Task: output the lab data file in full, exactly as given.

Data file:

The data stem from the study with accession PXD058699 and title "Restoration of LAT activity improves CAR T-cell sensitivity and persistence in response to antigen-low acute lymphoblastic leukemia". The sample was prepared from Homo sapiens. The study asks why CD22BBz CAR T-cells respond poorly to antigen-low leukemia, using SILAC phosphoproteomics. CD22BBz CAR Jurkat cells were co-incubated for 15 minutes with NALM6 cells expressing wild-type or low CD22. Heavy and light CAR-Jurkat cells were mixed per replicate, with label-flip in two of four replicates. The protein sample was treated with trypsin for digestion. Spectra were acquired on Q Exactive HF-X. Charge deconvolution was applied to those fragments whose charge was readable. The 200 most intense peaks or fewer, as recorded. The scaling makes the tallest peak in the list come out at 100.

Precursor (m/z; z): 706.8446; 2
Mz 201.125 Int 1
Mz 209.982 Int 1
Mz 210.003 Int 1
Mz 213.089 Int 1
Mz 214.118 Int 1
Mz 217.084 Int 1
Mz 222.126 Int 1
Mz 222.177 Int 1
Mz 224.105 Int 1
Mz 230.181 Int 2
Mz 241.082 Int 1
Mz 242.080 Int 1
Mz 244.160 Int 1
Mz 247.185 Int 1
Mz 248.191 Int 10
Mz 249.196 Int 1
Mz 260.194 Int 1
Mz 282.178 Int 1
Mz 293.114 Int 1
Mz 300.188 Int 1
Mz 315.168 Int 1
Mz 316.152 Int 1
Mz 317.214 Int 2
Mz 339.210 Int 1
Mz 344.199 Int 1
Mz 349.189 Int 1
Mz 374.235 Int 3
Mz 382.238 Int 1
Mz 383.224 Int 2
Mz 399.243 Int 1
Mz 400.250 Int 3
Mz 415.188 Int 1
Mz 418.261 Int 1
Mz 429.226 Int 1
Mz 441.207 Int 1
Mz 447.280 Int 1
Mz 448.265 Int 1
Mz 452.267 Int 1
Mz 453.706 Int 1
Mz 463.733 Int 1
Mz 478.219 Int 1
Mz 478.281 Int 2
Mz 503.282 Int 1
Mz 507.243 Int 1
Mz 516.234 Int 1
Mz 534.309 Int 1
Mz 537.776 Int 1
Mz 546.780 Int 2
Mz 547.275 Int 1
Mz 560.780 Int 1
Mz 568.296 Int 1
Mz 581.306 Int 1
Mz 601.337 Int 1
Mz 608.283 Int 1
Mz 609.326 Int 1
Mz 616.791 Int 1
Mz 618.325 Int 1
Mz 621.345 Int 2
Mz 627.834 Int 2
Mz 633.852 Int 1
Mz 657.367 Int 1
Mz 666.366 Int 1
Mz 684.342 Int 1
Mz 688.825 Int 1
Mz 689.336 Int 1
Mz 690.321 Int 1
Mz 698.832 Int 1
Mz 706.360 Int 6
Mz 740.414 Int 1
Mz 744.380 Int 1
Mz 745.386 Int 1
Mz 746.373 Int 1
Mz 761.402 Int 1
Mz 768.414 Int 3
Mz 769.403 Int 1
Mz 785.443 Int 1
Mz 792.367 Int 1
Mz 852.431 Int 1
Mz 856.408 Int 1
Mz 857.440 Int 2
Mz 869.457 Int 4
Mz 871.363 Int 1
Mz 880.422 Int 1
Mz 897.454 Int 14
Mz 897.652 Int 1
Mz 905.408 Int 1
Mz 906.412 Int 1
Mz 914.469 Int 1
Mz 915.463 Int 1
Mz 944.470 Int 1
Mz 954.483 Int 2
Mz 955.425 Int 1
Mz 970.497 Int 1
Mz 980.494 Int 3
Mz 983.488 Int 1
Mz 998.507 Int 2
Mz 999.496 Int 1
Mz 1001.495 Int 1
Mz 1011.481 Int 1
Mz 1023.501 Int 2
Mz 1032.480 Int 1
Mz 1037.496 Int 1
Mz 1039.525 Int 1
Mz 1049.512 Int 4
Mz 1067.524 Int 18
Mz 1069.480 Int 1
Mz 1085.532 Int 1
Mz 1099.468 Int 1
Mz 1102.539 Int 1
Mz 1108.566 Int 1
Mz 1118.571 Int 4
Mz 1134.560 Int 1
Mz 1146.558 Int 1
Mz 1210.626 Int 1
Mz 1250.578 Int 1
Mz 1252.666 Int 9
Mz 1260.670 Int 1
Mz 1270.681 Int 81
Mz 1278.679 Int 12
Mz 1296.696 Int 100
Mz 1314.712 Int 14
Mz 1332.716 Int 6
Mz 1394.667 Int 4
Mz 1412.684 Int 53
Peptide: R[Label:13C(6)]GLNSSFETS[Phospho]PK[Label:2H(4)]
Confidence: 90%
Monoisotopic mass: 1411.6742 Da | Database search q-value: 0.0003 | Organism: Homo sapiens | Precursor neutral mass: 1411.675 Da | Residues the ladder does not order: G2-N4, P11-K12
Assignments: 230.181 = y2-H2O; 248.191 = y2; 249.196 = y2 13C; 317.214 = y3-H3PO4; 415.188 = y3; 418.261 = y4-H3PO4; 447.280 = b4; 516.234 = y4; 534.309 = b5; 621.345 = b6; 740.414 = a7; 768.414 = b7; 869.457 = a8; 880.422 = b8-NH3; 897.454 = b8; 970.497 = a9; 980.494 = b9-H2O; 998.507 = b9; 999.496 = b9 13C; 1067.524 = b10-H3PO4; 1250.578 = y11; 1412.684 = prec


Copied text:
The data stem from the study with accession PXD058699 and title "Restoration of LAT activity improves CAR T-cell sensitivity and persistence in response to antigen-low acute lymphoblastic leukemia". The sample was prepared from Homo sapiens. The study asks why CD22BBz CAR T-cells respond poorly to antigen-low leukemia, using SILAC phosphoproteomics. CD22BBz CAR Jurkat cells were co-incubated for 15 minutes with NALM6 cells expressing wild-type or low CD22. Heavy and light CAR-Jurkat cells were mixed per replicate, with label-flip in two of four replicates. The protein sample was treated with trypsin for digestion. Spectra were acquired on Q Exactive HF-X. Charge deconvolution was applied to those fragments whose charge was readable. The 200 most intense peaks or fewer, as recorded. The scaling makes the tallest peak in the list come out at 100.

Precursor (m/z; z): 706.8446; 2
Mz 201.125 Int 1
Mz 209.982 Int 1
Mz 210.003 Int 1
Mz 213.089 Int 1
Mz 214.118 Int 1
Mz 217.084 Int 1
Mz 222.126 Int 1
Mz 222.177 Int 1
Mz 224.105 Int 1
Mz 230.181 Int 2
Mz 241.082 Int 1
Mz 242.080 Int 1
Mz 244.160 Int 1
Mz 247.185 Int 1
Mz 248.191 Int 10
Mz 249.196 Int 1
Mz 260.194 Int 1
Mz 282.178 Int 1
Mz 293.114 Int 1
Mz 300.188 Int 1
Mz 315.168 Int 1
Mz 316.152 Int 1
Mz 317.214 Int 2
Mz 339.210 Int 1
Mz 344.199 Int 1
Mz 349.189 Int 1
Mz 374.235 Int 3
Mz 382.238 Int 1
Mz 383.224 Int 2
Mz 399.243 Int 1
Mz 400.250 Int 3
Mz 415.188 Int 1
Mz 418.261 Int 1
Mz 429.226 Int 1
Mz 441.207 Int 1
Mz 447.280 Int 1
Mz 448.265 Int 1
Mz 452.267 Int 1
Mz 453.706 Int 1
Mz 463.733 Int 1
Mz 478.219 Int 1
Mz 478.281 Int 2
Mz 503.282 Int 1
Mz 507.243 Int 1
Mz 516.234 Int 1
Mz 534.309 Int 1
Mz 537.776 Int 1
Mz 546.780 Int 2
Mz 547.275 Int 1
Mz 560.780 Int 1
Mz 568.296 Int 1
Mz 581.306 Int 1
Mz 601.337 Int 1
Mz 608.283 Int 1
Mz 609.326 Int 1
Mz 616.791 Int 1
Mz 618.325 Int 1
Mz 621.345 Int 2
Mz 627.834 Int 2
Mz 633.852 Int 1
Mz 657.367 Int 1
Mz 666.366 Int 1
Mz 684.342 Int 1
Mz 688.825 Int 1
Mz 689.336 Int 1
Mz 690.321 Int 1
Mz 698.832 Int 1
Mz 706.360 Int 6
Mz 740.414 Int 1
Mz 744.380 Int 1
Mz 745.386 Int 1
Mz 746.373 Int 1
Mz 761.402 Int 1
Mz 768.414 Int 3
Mz 769.403 Int 1
Mz 785.443 Int 1
Mz 792.367 Int 1
Mz 852.431 Int 1
Mz 856.408 Int 1
Mz 857.440 Int 2
Mz 869.457 Int 4
Mz 871.363 Int 1
Mz 880.422 Int 1
Mz 897.454 Int 14
Mz 897.652 Int 1
Mz 905.408 Int 1
Mz 906.412 Int 1
Mz 914.469 Int 1
Mz 915.463 Int 1
Mz 944.470 Int 1
Mz 954.483 Int 2
Mz 955.425 Int 1
Mz 970.497 Int 1
Mz 980.494 Int 3
Mz 983.488 Int 1
Mz 998.507 Int 2
Mz 999.496 Int 1
Mz 1001.495 Int 1
Mz 1011.481 Int 1
Mz 1023.501 Int 2
Mz 1032.480 Int 1
Mz 1037.496 Int 1
Mz 1039.525 Int 1
Mz 1049.512 Int 4
Mz 1067.524 Int 18
Mz 1069.480 Int 1
Mz 1085.532 Int 1
Mz 1099.468 Int 1
Mz 1102.539 Int 1
Mz 1108.566 Int 1
Mz 1118.571 Int 4
Mz 1134.560 Int 1
Mz 1146.558 Int 1
Mz 1210.626 Int 1
Mz 1250.578 Int 1
Mz 1252.666 Int 9
Mz 1260.670 Int 1
Mz 1270.681 Int 81
Mz 1278.679 Int 12
Mz 1296.696 Int 100
Mz 1314.712 Int 14
Mz 1332.716 Int 6
Mz 1394.667 Int 4
Mz 1412.684 Int 53
Peptide: R[Label:13C(6)]GLNSSFETS[Phospho]PK[Label:2H(4)]
Confidence: 90%
Monoisotopic mass: 1411.6742 Da | Database search q-value: 0.0003 | Organism: Homo sapiens | Precursor neutral mass: 1411.675 Da | Residues the ladder does not order: G2-N4, P11-K12
Assignments: 230.181 = y2-H2O; 248.191 = y2; 249.196 = y2 13C; 317.214 = y3-H3PO4; 415.188 = y3; 418.261 = y4-H3PO4; 447.280 = b4; 516.234 = y4; 534.309 = b5; 621.345 = b6; 740.414 = a7; 768.414 = b7; 869.457 = a8; 880.422 = b8-NH3; 897.454 = b8; 970.497 = a9; 980.494 = b9-H2O; 998.507 = b9; 999.496 = b9 13C; 1067.524 = b10-H3PO4; 1250.578 = y11; 1412.684 = prec